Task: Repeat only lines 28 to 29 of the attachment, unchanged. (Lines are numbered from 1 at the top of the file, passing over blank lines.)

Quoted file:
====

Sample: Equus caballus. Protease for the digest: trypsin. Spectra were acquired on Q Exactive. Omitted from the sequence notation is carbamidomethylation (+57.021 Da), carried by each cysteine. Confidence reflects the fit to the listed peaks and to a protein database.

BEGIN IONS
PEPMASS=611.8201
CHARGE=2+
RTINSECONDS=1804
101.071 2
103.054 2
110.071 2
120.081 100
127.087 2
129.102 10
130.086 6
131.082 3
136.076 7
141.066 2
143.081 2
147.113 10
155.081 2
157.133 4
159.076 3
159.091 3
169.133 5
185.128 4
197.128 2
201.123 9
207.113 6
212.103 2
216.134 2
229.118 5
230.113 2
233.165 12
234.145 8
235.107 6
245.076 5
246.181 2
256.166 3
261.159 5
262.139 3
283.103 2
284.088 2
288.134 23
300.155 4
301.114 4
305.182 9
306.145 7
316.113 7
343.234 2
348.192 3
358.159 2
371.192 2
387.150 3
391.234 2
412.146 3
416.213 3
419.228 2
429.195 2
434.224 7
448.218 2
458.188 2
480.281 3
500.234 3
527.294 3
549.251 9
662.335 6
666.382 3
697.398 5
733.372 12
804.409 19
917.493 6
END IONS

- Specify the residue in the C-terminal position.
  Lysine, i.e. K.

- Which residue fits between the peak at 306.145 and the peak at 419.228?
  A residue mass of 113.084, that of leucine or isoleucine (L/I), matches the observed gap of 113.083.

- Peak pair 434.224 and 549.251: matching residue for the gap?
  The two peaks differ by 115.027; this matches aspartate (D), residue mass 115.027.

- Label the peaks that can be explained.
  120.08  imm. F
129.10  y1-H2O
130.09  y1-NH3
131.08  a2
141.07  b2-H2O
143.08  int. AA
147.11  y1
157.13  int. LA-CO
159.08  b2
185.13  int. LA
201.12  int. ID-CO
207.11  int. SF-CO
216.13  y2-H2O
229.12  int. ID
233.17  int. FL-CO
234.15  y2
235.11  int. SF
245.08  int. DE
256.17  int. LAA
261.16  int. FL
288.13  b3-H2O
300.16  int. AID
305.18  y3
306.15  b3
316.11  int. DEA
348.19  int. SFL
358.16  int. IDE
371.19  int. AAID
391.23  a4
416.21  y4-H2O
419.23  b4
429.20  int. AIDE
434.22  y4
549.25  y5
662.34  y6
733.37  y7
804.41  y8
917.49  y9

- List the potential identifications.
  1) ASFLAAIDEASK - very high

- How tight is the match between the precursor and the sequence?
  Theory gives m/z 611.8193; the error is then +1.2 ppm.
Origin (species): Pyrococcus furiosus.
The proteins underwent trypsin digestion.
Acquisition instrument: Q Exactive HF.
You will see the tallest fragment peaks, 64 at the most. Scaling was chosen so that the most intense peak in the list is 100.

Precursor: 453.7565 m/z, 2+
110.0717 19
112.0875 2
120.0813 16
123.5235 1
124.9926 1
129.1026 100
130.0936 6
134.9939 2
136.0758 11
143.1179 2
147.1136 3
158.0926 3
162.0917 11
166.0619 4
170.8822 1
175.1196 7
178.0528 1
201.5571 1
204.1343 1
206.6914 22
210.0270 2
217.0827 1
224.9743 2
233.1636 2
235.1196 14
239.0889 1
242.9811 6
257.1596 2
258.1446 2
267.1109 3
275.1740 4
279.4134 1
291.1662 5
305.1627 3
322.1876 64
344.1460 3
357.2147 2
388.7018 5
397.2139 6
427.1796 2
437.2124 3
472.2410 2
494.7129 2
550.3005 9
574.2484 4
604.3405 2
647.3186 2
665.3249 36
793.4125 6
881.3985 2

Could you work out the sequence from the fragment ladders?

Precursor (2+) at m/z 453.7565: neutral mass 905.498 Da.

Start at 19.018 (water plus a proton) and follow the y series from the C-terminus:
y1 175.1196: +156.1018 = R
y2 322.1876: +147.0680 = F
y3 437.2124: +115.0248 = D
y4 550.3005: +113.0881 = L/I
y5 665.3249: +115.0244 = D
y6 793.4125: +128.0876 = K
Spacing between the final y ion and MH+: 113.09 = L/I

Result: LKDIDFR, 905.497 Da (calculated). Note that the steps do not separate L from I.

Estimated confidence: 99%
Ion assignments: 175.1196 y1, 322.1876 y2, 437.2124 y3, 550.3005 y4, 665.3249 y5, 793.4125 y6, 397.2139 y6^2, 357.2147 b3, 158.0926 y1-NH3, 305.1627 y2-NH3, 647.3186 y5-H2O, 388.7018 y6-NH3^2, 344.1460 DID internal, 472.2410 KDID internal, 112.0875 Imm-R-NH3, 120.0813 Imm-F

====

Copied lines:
216.134 2
229.118 5